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    Scientists Crack Secret of What Makes Social Media Stories Go Share-Crazy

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    What makes humans share information with others? Attempts to answer and understand these questions have been ongoing for centuries, but have gone into hyperdrive following the rise of social media, a phenomenon that enables and encourages large-scale data distribution. Now, neuroscientists believe they have found a solution to the riddle.

    Those seeking to send posts supernova on social media undoubtedly wish they possessed a crystal ball or secret equation, which would show them whether what they've shared will capture the imaginations of those who see it, and motivate them to share it themselves.

    However, a University of Pennsylvania neuroscientist team believes they may have found a built-in system in human brains, which helps identify juicy news stories perfect for one's social media feed. The team analyzed brain responses of subjects reading articles in the mainstream media.

    "Data suggests two of the really important inputs to 'the value signal' are potentially holistic assessments of how self-relevant and socially-relevant information is," noted Dr. Emily Falk, one of the study's authors.

    In essence, certain patterns of brain activity are said by the team to denote which stories are interesting, whether they appeal to others and whether sharing would improve one's social standing. The brain considers these points first individually, then collectively, and ultimately decides whether to share something or not.  

    What's more, these inputs and calculations are seemingly uniform across all human beings — the same brain activity was evidenced in all test subjects, although the conclusions differed slightly from person to person.

    To root out the brain activity behind virality, Dr. Falk and her colleagues first mined large studies and meta-analyses that have linked thinking processes to specific brain regions, and picked out brain subregions and systems linked to valuation processing, self-relevant expectations, and "mentalizing" — the understanding or prediction of the mental states of others.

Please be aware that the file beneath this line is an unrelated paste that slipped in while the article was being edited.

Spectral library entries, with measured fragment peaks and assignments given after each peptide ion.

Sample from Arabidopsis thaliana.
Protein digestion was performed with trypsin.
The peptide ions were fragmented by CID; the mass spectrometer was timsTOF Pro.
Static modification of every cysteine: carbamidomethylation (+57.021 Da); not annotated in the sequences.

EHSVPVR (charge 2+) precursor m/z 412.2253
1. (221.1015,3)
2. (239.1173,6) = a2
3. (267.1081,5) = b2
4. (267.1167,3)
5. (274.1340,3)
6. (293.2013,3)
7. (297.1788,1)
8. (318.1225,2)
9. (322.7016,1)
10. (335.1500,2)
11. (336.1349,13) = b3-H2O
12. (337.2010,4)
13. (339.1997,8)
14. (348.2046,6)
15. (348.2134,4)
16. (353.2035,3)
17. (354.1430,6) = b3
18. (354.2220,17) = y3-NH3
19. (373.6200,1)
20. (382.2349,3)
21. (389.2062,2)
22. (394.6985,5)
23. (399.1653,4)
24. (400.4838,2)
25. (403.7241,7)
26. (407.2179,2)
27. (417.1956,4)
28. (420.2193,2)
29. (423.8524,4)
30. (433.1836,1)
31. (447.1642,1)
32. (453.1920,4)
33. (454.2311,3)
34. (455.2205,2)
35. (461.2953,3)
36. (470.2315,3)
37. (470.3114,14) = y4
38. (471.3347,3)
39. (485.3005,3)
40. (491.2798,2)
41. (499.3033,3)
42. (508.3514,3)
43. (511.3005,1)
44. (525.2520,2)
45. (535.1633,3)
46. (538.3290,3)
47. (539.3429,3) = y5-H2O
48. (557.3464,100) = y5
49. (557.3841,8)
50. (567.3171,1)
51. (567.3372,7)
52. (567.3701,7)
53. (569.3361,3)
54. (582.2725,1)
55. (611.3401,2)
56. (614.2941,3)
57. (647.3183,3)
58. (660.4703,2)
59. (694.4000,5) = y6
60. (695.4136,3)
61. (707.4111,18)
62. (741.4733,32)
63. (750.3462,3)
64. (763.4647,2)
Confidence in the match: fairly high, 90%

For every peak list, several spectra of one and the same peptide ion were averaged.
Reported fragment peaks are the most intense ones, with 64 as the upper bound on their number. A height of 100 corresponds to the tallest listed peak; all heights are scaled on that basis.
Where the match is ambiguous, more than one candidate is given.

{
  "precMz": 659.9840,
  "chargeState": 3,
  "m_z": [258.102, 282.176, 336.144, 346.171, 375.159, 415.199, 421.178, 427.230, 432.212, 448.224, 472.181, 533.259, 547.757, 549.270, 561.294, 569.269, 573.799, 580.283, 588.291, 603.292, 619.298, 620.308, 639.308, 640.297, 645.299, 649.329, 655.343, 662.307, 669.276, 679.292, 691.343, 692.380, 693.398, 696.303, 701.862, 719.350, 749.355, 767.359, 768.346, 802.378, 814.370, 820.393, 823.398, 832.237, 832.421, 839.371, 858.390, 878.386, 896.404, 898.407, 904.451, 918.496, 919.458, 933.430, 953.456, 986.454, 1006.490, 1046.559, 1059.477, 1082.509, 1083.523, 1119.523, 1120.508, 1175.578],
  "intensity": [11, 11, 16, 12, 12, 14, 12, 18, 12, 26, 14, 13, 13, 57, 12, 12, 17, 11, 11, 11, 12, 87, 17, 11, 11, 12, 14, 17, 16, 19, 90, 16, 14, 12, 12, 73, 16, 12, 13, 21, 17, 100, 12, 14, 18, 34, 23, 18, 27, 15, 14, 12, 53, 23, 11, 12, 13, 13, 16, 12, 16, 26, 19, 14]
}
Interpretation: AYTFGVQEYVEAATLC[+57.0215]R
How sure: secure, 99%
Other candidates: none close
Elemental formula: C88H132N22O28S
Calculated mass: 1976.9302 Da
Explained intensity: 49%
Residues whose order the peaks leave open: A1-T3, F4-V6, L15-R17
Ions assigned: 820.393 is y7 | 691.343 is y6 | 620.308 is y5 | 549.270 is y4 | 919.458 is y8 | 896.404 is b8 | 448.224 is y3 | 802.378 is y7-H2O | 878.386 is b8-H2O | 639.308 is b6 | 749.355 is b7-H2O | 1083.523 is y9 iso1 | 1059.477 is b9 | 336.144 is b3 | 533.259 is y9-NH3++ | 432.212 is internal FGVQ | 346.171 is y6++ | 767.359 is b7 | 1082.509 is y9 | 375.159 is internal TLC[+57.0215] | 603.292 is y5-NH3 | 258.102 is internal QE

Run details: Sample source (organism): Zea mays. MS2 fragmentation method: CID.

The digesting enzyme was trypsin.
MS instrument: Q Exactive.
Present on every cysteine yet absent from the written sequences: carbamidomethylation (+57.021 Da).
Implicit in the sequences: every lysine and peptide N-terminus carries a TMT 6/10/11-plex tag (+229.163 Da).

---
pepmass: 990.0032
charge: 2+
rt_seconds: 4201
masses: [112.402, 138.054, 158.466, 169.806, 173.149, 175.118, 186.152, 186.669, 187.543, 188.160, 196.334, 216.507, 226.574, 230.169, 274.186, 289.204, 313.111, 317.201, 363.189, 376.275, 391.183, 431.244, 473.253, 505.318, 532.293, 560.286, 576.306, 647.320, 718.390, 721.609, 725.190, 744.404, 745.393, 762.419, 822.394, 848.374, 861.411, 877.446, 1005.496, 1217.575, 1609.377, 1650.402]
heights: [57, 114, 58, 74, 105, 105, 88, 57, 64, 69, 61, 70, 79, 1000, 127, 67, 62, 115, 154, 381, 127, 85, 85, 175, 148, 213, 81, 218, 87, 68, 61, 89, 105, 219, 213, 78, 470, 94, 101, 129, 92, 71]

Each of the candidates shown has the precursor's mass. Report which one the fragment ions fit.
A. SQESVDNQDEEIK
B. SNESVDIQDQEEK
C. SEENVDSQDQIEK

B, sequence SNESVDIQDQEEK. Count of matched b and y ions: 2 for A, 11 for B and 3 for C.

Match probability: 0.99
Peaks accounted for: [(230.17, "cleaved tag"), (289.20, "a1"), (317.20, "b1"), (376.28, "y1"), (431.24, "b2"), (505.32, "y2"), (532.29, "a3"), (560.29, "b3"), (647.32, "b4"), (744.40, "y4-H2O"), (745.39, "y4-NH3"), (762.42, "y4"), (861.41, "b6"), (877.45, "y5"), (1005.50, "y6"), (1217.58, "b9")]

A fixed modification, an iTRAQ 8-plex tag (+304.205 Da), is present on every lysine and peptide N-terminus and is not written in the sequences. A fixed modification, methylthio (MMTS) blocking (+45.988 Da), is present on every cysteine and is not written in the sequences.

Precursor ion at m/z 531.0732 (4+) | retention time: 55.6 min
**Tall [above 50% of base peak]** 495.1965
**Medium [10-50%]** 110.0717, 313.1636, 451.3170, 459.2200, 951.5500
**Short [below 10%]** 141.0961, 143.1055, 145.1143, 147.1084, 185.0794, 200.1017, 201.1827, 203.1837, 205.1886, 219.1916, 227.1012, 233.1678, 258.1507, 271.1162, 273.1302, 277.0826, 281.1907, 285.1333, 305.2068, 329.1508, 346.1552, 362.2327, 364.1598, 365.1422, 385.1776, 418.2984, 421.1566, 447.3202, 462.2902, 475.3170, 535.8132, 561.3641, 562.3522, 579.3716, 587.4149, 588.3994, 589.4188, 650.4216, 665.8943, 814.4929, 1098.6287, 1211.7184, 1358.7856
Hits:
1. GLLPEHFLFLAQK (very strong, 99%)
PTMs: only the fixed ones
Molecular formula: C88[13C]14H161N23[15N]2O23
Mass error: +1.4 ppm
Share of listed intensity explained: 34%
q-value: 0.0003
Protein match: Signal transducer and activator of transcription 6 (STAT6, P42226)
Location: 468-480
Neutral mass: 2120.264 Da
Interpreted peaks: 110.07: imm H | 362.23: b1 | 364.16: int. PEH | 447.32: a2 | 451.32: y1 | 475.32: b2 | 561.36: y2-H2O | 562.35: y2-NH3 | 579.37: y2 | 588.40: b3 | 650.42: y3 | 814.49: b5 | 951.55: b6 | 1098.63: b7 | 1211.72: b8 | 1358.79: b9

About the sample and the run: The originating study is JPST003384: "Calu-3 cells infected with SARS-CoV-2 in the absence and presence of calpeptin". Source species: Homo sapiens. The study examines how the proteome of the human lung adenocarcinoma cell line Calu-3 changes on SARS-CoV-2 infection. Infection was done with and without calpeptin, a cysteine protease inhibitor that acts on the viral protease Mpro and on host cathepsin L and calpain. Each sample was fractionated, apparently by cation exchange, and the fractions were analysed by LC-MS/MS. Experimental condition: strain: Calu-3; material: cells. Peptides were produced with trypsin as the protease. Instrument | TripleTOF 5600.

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    Functional magnetic resonance imaging was then used to track the brain activity of 80 participants as they read over 80 news story headlines and summaries. Each covered roughly the same area, but had had varied success on the Web, which the participants were unaware of — sharing of the stories had ranged from 34 — 12,743 shares.

    The researchers analyzed participants' brain activity, recording relative activity changes in the brain regions they had already identified. In data modeling, they found that activity in all the regions was linked to the participants' sharing decisions and real life virality.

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    Humans were even found to be better forecasters of which stories would be popular and which wouldn"t, than algorithms driven by historical and prognostic data.

    Subjects were told to rate stories on positivity, usefulness, contentiousness, emotional resonance and novelty, and whether a story would go viral — programs conducted the same test, and fared far worse.

    However, despite this quantum leap in understanding, the full formula behind what blasts a story into the social stratosphere remains somewhat elusive.

    Woman working on her laptop
    © Photo : Pixabay
    Humans were still only correct about which stories would go fully viral around 20 percent of the time — a far cry from being fully predictive.

    While the findings might be useful for media providers who wish to slightly up the chances of supersizing their traffic, there's much more work to be done before scientists fully comprehend what makes information sharing tick in the online sphere.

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    Tags:
    neurology, viral, communications, social media, internet, technology, study, online, science, University of Pennsylvania, United States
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